Entertainment

The problem with microtransactions

A problem is plaguing the video game industry “microtransactions.” For those readers not aware, the practice of microtransactions has been ongoing for some time now. To put it in layman’s terms, microtransactions are a way for video-game publishers and/or developers to continuously make money off of a game after it has been purchased. Microtransaction come in various forms. Such forms of microtransactions include the practice of Loot Boxes as well as creating video games around a pay-to-win scheme. Loot Boxes are like to games of chance, such as dice or a slot machine. In fact, Loot Boxes work by the player paying real currency for in-game currency to buy loot boxes whose contents are completely randomized. Therefore the player could end up with either great rewards or something miniscule. Pay-to-win schemes on the other hand, involve players paying for special abilities or items that give them a significant, and many times unfair, advantage over other players.

The gaming community as a whole has been in almost perpetual displeasure, angry at having to pay additional costs on top of the initial purchase because of these microtransactions. Last year though, a cataclysmic moment occurred when “Star Wars: Battlefront II” launched in which contained an alarming pay-to-win scheme that was woven into the gameplay. The backlash was almost immediate, with players demanding answers from Electronic Arts in their forums and on sites like Twitter, Reddit and even media groups such as Metacritic thrashed the game in their reviews because of the alarming amount of microtransactions. Electronic Arts tried to run damage control through various public relations stunts, all of which would backfired in some way. The most particularly notorious example was on Reddit where the Electronic Arts Community Team tried to respond to a complaint by saying that the point of the paying so much money just to unlock new characters was to give players “a sense of pride and accomplishment.” It is worth noting that comment became the single most downvoted comment in Reddit history.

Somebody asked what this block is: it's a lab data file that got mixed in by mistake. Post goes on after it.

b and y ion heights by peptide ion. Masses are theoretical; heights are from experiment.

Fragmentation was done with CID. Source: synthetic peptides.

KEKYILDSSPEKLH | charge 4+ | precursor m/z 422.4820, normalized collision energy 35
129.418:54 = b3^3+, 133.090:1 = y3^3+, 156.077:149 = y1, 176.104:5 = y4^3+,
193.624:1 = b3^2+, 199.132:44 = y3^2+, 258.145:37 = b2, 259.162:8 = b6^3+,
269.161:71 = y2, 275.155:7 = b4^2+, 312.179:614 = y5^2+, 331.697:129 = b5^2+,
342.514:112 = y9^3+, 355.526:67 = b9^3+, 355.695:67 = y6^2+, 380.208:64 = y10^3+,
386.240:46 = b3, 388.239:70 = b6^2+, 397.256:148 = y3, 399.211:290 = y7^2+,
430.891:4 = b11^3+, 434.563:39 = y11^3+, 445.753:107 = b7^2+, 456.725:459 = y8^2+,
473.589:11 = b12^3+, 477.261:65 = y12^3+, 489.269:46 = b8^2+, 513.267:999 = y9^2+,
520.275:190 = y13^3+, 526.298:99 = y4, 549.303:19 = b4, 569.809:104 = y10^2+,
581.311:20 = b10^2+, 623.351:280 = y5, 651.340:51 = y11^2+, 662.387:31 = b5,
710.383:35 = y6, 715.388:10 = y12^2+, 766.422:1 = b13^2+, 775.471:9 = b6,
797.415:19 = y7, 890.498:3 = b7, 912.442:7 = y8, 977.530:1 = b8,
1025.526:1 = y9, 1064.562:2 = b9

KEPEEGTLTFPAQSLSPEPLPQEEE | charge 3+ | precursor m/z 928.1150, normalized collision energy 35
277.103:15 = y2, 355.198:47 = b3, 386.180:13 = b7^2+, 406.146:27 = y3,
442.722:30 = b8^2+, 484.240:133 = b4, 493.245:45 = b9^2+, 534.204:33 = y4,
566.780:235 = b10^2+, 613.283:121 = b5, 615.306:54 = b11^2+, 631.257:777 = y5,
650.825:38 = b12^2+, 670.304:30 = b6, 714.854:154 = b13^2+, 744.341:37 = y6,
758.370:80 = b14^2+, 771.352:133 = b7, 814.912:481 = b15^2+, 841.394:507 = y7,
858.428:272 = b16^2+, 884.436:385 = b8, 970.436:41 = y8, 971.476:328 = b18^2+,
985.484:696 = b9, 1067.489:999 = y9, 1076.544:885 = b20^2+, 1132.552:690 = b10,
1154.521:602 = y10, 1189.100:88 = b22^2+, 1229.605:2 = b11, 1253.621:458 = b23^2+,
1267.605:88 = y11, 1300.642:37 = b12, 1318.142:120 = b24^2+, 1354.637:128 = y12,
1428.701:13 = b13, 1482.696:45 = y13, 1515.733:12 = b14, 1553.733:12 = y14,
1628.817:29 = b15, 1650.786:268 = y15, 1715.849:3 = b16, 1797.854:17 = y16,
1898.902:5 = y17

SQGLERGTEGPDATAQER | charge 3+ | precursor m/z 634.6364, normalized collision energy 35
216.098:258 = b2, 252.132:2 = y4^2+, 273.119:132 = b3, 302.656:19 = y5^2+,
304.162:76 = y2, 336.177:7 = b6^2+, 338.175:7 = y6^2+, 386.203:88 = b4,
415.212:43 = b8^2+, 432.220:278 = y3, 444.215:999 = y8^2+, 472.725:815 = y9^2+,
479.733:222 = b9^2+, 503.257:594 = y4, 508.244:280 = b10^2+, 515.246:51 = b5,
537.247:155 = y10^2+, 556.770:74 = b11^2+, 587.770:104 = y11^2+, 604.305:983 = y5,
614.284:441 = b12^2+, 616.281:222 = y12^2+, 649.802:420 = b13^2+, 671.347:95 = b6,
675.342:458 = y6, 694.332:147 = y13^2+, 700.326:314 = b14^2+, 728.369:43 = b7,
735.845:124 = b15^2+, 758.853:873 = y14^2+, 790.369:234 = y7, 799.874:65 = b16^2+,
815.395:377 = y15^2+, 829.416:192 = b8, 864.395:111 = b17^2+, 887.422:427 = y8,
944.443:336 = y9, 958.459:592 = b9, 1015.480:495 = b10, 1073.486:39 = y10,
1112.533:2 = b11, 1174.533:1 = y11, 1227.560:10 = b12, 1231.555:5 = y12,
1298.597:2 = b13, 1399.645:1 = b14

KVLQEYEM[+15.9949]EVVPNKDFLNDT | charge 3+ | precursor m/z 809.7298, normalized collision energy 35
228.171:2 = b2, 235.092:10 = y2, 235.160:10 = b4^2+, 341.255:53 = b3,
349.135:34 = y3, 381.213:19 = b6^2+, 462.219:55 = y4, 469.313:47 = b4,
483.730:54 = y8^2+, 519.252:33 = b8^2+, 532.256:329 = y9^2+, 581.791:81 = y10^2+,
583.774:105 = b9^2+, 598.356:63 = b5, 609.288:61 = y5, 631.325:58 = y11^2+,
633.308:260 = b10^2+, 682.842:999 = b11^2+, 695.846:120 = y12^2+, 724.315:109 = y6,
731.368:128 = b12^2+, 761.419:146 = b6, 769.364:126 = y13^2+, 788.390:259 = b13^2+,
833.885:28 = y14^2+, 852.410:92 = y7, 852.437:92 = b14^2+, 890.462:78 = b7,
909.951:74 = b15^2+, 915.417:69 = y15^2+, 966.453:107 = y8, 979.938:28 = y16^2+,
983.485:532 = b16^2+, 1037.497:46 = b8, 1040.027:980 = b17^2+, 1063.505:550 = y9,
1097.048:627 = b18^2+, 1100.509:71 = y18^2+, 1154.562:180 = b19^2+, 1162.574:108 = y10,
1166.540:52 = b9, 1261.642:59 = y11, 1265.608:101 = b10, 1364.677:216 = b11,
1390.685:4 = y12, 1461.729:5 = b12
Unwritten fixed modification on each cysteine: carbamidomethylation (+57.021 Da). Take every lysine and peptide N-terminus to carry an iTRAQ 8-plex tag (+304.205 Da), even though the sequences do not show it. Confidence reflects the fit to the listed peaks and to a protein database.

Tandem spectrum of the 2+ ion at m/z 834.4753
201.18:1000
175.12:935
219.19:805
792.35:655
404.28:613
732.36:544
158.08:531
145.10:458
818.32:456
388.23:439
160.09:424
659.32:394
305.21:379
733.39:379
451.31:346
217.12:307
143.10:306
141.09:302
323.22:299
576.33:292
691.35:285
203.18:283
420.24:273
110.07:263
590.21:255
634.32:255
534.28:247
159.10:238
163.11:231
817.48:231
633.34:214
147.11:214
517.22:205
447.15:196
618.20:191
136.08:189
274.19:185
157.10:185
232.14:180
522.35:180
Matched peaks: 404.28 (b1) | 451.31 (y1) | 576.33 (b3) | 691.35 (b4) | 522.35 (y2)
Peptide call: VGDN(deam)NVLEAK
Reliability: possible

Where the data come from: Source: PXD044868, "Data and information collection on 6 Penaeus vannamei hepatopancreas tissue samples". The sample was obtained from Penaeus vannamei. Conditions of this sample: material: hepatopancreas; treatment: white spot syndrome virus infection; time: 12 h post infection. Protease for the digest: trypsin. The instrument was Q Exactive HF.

With the games such as “Star-Wars: Battlefront II” and others like “NBA 2K18,” “Call of Duty WWII,” “Middle Earth: Shadow of War,” “Overwatch,” “Madden 19,” “Uncharted 4, “Grand Theft Auto V,” “Destiny I and II,” “Deus Ex: Mankind Divided,” “FIFA 18” and “Assassin’s Creed Odyssey” are all examples of how microtransactions have become so rampant where it has even made worldwide news and caused laws proposed by world governments. Yes, even nations such as Belgium and the Netherlands have declared microtransactions illegal. Despite this perfect storm of legal and social backlash against anti-consumer practises and glorified gambling, video game companies have had the gaul to try to refute these new laws by refusing to comply and even encouraging players to speak out in their defense to the Belgian government by saying that the microtransactions the companies are implementing are simply “not gambling.” Because of this, companies such as Electronic Arts Inc. are now under criminal investigation by the Belgian Government, according to Belgian newspaper Het Nieuwsblad, and other companies are scrambling to plactate lawmakers and the video game community by extension.

It also seems the problem of microtransactions are not going away any time soon, as companies such as Take-Two Interactive are planning on fully incorporating microtransactions in all of their future games because of the success of such games like “Grand Theft Auto V,” which continues to be the highest grossing video game ever made because of Microtransactions. I do not think it would be presumptuous of me to say that, I for, one am dreading the future of a game industry that seemingly values profit over offering a memorable interactive experience.

Kelly Baker is an English major with minors in journalism and film criticism. KB819687@wcupa.edu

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